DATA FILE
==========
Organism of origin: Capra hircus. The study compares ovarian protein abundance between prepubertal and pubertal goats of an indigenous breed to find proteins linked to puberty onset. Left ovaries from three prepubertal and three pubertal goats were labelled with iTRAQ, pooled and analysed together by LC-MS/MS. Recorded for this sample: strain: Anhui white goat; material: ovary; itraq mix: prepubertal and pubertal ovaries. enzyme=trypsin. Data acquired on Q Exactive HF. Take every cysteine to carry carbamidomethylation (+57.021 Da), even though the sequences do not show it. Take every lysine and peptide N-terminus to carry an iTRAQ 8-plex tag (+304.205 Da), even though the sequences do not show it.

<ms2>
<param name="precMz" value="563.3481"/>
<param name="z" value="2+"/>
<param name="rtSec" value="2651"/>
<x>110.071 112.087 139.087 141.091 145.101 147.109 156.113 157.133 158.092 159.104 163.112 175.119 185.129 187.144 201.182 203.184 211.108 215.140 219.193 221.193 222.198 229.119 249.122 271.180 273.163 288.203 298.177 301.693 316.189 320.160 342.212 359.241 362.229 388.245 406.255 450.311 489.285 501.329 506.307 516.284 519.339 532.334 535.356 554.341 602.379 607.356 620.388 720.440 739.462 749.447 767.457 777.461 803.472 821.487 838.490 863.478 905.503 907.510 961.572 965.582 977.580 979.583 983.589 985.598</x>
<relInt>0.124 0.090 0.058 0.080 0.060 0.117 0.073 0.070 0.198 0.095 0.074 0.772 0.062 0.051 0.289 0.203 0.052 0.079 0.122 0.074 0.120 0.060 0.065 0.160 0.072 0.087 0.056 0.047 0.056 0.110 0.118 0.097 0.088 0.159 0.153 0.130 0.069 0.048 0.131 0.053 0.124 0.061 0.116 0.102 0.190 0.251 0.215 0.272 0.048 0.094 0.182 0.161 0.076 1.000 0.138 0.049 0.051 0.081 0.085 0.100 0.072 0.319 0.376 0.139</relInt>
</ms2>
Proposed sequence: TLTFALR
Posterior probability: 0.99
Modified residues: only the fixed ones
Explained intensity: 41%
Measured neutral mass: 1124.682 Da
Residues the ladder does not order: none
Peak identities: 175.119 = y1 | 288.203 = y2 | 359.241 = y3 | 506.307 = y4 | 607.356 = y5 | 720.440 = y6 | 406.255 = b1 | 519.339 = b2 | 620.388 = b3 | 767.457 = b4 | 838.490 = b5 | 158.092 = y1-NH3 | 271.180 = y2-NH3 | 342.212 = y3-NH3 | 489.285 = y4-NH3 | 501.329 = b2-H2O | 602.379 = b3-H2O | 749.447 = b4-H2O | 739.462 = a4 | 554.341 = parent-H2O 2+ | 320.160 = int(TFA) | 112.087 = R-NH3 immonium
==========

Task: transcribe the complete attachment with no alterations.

Organism of origin: Capra hircus. The study compares ovarian protein abundance between prepubertal and pubertal goats of an indigenous breed to find proteins linked to puberty onset. Left ovaries from three prepubertal and three pubertal goats were labelled with iTRAQ, pooled and analysed together by LC-MS/MS. Recorded for this sample: strain: Anhui white goat; material: ovary; itraq mix: prepubertal and pubertal ovaries. enzyme=trypsin. Data acquired on Q Exactive HF. Take every cysteine to carry carbamidomethylation (+57.021 Da), even though the sequences do not show it. Take every lysine and peptide N-terminus to carry an iTRAQ 8-plex tag (+304.205 Da), even though the sequences do not show it.

<ms2>
<param name="precMz" value="563.3481"/>
<param name="z" value="2+"/>
<param name="rtSec" value="2651"/>
<x>110.071 112.087 139.087 141.091 145.101 147.109 156.113 157.133 158.092 159.104 163.112 175.119 185.129 187.144 201.182 203.184 211.108 215.140 219.193 221.193 222.198 229.119 249.122 271.180 273.163 288.203 298.177 301.693 316.189 320.160 342.212 359.241 362.229 388.245 406.255 450.311 489.285 501.329 506.307 516.284 519.339 532.334 535.356 554.341 602.379 607.356 620.388 720.440 739.462 749.447 767.457 777.461 803.472 821.487 838.490 863.478 905.503 907.510 961.572 965.582 977.580 979.583 983.589 985.598</x>
<relInt>0.124 0.090 0.058 0.080 0.060 0.117 0.073 0.070 0.198 0.095 0.074 0.772 0.062 0.051 0.289 0.203 0.052 0.079 0.122 0.074 0.120 0.060 0.065 0.160 0.072 0.087 0.056 0.047 0.056 0.110 0.118 0.097 0.088 0.159 0.153 0.130 0.069 0.048 0.131 0.053 0.124 0.061 0.116 0.102 0.190 0.251 0.215 0.272 0.048 0.094 0.182 0.161 0.076 1.000 0.138 0.049 0.051 0.081 0.085 0.100 0.072 0.319 0.376 0.139</relInt>
</ms2>
Proposed sequence: TLTFALR
Posterior probability: 0.99
Modified residues: only the fixed ones
Explained intensity: 41%
Measured neutral mass: 1124.682 Da
Residues the ladder does not order: none
Peak identities: 175.119 = y1 | 288.203 = y2 | 359.241 = y3 | 506.307 = y4 | 607.356 = y5 | 720.440 = y6 | 406.255 = b1 | 519.339 = b2 | 620.388 = b3 | 767.457 = b4 | 838.490 = b5 | 158.092 = y1-NH3 | 271.180 = y2-NH3 | 342.212 = y3-NH3 | 489.285 = y4-NH3 | 501.329 = b2-H2O | 602.379 = b3-H2O | 749.447 = b4-H2O | 739.462 = a4 | 554.341 = parent-H2O 2+ | 320.160 = int(TFA) | 112.087 = R-NH3 immonium